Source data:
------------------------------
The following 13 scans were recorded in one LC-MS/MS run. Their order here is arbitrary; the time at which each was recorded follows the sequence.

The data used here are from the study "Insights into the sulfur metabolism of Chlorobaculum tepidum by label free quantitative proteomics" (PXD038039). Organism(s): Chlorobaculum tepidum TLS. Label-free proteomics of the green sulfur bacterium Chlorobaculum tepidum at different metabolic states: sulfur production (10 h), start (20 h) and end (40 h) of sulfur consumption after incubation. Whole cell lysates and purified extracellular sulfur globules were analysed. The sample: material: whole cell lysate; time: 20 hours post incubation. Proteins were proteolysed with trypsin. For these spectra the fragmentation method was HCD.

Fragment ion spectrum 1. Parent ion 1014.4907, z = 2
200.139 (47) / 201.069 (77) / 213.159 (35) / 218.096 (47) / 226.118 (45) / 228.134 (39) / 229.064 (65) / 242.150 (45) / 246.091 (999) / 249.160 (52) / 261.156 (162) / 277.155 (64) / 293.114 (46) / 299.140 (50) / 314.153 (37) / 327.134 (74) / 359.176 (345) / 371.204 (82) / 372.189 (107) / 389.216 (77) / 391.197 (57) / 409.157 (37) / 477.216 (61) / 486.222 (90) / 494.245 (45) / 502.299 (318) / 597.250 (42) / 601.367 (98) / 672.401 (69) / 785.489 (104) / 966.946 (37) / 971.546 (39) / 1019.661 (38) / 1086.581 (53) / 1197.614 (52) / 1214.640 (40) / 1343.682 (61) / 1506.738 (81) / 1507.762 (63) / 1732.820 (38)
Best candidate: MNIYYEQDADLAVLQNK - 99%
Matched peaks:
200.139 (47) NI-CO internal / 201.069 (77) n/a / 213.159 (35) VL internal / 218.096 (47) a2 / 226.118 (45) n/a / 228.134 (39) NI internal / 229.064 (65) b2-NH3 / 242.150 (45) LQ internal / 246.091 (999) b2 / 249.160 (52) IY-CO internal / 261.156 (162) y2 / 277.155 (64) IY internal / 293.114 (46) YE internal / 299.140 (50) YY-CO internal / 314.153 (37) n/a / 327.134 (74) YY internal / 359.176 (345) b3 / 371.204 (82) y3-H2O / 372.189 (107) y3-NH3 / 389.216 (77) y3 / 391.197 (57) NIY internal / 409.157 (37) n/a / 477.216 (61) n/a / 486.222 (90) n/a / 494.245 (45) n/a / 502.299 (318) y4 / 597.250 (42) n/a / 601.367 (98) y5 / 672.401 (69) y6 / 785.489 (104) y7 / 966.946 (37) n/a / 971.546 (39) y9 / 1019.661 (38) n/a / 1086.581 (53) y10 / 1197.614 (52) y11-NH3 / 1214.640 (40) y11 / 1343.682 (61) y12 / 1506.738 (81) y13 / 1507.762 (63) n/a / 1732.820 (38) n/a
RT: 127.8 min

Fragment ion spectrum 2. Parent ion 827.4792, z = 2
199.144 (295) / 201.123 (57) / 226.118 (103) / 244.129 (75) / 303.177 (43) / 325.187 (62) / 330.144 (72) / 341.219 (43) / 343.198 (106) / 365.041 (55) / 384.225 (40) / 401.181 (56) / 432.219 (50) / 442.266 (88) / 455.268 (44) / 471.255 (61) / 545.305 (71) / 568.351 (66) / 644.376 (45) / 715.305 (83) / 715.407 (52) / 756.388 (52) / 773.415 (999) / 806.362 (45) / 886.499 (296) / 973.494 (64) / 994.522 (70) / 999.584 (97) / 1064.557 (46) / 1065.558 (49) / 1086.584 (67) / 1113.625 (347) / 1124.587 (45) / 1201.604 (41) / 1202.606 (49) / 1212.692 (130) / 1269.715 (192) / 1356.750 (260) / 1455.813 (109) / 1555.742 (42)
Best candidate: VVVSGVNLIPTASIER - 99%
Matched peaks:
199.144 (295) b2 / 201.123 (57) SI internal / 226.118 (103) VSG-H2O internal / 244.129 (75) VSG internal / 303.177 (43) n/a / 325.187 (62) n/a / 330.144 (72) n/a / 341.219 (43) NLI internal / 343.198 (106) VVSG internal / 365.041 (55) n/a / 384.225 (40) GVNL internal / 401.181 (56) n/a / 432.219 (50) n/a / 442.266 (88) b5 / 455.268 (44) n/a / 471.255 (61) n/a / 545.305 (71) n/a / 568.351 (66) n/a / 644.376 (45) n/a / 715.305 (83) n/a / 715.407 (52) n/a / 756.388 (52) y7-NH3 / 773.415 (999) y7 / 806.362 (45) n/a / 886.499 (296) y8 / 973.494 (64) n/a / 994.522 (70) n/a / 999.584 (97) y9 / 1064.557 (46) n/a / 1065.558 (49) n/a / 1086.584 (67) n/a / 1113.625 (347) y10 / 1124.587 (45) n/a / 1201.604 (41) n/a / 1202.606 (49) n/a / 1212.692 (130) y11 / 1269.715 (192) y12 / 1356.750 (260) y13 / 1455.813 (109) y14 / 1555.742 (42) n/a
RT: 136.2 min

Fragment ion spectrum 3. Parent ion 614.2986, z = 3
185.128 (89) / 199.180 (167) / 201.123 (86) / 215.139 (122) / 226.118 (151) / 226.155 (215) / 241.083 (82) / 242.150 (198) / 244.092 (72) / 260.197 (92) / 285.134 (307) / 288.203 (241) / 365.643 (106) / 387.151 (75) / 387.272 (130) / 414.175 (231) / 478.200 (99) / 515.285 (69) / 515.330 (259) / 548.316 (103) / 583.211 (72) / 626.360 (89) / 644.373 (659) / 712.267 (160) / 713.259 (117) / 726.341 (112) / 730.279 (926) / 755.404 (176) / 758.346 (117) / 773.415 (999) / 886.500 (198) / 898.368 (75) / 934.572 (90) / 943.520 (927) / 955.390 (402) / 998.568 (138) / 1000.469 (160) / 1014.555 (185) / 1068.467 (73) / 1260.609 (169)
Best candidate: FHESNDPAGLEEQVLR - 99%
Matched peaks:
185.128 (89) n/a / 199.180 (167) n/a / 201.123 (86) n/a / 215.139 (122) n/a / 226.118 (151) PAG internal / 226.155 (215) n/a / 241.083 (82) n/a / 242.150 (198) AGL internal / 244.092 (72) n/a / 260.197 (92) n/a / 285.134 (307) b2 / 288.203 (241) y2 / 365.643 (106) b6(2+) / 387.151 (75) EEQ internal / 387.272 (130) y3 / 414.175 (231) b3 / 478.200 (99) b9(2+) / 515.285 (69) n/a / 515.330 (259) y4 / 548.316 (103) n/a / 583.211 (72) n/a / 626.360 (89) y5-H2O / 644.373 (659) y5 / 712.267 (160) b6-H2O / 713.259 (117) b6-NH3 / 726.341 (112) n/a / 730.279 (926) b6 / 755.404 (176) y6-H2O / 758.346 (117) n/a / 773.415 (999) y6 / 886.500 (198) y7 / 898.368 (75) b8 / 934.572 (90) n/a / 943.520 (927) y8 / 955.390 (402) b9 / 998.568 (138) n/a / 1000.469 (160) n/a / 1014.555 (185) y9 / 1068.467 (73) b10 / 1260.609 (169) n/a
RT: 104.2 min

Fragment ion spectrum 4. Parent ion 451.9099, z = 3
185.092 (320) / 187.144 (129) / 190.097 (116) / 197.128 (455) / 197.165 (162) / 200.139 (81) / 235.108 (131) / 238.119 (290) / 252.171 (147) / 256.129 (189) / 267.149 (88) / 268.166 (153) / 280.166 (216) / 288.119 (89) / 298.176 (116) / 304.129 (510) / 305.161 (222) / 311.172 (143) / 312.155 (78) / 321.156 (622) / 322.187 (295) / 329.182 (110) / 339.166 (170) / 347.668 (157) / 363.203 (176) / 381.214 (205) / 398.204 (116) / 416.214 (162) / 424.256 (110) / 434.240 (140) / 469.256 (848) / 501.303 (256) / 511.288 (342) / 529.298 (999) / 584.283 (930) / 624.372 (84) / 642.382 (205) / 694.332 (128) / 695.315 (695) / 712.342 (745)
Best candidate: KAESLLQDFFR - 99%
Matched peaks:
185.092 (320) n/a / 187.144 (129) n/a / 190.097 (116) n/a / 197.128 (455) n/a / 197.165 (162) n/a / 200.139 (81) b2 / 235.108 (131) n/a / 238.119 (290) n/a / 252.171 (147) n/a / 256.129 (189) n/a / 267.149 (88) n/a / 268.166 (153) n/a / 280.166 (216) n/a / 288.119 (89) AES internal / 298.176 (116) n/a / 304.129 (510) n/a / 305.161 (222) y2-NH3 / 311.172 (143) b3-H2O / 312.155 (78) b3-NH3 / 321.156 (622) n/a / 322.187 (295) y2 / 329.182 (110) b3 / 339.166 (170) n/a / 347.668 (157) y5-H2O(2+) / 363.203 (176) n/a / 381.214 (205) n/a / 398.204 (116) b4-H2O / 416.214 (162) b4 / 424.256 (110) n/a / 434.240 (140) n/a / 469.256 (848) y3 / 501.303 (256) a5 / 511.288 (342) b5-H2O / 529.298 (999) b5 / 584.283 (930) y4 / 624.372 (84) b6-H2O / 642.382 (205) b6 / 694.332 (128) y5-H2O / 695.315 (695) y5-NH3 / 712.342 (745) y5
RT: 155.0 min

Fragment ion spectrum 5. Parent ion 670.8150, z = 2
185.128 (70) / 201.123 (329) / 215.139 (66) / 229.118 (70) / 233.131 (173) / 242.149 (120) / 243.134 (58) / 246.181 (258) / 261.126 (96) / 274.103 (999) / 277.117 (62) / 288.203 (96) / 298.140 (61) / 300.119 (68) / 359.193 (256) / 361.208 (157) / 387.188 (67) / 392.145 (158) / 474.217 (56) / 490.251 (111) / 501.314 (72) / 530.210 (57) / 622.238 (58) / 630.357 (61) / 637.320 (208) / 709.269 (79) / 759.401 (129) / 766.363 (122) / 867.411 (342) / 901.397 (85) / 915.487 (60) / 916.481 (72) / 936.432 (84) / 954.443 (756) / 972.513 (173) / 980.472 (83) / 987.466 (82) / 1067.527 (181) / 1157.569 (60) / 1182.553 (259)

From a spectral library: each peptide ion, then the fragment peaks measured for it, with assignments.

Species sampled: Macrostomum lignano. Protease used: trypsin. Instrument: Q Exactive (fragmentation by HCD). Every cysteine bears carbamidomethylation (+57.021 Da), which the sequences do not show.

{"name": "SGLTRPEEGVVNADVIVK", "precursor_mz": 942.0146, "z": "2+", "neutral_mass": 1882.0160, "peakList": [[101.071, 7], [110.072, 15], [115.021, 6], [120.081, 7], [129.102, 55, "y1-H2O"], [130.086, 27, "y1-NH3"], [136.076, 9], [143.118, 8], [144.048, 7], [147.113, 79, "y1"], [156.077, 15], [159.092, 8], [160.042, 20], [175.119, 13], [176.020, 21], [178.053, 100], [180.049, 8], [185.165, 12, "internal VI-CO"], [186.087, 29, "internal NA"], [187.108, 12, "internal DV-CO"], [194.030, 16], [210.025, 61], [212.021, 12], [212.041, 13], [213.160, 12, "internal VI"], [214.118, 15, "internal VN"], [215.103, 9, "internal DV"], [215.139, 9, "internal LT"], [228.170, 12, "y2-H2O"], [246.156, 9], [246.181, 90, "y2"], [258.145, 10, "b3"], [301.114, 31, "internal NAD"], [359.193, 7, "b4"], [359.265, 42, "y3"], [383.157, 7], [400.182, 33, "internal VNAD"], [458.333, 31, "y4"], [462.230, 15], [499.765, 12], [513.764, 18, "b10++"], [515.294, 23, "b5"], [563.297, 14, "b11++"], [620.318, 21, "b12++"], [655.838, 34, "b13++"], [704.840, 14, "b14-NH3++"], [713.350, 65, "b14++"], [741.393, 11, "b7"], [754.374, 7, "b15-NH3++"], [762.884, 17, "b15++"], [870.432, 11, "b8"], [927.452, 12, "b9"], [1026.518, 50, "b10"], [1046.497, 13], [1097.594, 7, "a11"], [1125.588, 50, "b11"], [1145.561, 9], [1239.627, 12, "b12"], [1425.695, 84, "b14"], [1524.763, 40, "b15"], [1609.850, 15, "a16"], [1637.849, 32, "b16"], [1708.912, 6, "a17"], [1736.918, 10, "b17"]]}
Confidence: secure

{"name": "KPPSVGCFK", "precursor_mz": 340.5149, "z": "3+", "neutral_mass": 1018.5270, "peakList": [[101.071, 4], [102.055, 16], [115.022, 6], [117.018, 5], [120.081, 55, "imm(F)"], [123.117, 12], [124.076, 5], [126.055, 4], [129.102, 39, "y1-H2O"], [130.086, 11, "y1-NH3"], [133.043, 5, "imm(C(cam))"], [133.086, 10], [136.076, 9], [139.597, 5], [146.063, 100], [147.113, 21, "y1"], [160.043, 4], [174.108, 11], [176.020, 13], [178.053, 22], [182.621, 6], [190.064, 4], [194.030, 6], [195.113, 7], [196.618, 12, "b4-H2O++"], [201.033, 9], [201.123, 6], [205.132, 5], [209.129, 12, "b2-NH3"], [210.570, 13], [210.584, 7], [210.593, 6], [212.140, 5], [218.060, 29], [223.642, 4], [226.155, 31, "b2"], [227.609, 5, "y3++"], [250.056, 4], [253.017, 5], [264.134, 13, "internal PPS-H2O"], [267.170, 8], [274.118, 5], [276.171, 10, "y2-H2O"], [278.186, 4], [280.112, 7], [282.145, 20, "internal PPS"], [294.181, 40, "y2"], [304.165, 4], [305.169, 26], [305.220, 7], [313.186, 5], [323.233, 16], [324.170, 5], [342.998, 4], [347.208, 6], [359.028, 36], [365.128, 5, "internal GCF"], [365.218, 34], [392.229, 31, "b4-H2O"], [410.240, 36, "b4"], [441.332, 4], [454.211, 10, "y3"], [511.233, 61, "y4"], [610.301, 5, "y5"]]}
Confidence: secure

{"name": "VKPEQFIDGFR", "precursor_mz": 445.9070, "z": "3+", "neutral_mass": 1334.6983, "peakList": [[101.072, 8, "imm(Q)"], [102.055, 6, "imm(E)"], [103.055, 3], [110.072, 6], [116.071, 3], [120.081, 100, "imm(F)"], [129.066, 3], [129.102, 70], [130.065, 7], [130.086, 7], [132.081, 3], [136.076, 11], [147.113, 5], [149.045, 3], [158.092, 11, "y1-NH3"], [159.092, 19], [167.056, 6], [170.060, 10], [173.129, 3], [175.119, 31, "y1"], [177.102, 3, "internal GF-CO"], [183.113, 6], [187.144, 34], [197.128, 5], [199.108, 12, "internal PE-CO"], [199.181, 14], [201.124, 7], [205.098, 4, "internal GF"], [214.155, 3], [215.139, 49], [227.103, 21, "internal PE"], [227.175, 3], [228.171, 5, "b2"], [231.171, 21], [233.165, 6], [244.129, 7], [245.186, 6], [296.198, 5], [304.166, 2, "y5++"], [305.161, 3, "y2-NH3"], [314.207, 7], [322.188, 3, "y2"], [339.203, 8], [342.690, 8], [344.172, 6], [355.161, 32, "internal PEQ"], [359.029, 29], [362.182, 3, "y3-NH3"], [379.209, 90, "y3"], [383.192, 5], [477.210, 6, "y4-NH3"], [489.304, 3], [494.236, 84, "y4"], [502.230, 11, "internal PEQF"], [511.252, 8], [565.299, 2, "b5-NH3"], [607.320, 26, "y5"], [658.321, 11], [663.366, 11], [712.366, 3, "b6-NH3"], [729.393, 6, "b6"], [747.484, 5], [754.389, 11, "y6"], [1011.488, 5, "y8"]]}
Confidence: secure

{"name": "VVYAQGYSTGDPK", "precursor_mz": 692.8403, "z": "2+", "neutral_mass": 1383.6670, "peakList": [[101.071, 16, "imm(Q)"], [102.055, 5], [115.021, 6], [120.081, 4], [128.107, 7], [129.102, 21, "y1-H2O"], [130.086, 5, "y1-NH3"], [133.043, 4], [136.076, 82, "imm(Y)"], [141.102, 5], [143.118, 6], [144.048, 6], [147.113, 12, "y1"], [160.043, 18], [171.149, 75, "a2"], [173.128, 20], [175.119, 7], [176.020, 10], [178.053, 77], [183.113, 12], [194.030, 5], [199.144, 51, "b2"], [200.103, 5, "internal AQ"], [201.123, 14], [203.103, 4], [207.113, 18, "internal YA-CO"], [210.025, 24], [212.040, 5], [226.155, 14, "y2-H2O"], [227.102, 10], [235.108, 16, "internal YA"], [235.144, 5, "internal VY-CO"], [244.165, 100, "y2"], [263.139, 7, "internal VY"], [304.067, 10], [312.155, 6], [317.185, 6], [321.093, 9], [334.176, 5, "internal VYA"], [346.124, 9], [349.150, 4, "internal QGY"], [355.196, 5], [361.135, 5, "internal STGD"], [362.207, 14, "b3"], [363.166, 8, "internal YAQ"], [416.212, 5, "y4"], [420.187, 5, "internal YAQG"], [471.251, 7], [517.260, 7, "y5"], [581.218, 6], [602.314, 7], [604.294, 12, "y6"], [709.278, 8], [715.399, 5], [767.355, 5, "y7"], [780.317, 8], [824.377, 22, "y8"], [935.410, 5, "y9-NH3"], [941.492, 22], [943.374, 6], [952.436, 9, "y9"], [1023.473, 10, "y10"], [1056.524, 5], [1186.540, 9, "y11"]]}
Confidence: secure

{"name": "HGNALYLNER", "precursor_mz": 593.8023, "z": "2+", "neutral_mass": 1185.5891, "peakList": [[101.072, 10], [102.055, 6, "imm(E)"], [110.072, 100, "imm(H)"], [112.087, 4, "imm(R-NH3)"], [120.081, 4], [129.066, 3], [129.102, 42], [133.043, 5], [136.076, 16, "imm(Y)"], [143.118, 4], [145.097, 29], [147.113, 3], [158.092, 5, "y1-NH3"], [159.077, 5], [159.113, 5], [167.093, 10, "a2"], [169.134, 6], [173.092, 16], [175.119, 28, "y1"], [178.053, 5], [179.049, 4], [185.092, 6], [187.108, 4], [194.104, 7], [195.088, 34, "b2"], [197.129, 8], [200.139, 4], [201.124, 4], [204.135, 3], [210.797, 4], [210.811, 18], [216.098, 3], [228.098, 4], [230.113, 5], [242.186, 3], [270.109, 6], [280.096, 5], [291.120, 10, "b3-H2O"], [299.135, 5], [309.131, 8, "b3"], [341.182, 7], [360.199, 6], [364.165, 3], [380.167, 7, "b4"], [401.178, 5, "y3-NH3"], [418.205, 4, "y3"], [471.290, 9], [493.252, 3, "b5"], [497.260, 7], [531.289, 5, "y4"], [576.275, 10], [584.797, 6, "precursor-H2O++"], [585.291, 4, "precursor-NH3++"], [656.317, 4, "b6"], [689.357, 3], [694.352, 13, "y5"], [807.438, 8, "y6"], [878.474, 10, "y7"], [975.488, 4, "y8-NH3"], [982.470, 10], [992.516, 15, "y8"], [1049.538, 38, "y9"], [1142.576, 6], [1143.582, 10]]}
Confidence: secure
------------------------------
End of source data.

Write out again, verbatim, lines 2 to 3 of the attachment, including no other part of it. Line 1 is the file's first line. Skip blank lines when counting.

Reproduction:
The data used here are from the study "Insights into the sulfur metabolism of Chlorobaculum tepidum by label free quantitative proteomics" (PXD038039). Organism(s): Chlorobaculum tepidum TLS. Label-free proteomics of the green sulfur bacterium Chlorobaculum tepidum at different metabolic states: sulfur production (10 h), start (20 h) and end (40 h) of sulfur consumption after incubation. Whole cell lysates and purified extracellular sulfur globules were analysed. The sample: material: whole cell lysate; time: 20 hours post incubation. Proteins were proteolysed with trypsin. For these spectra the fragmentation method was HCD.

Fragment ion spectrum 1. Parent ion 1014.4907, z = 2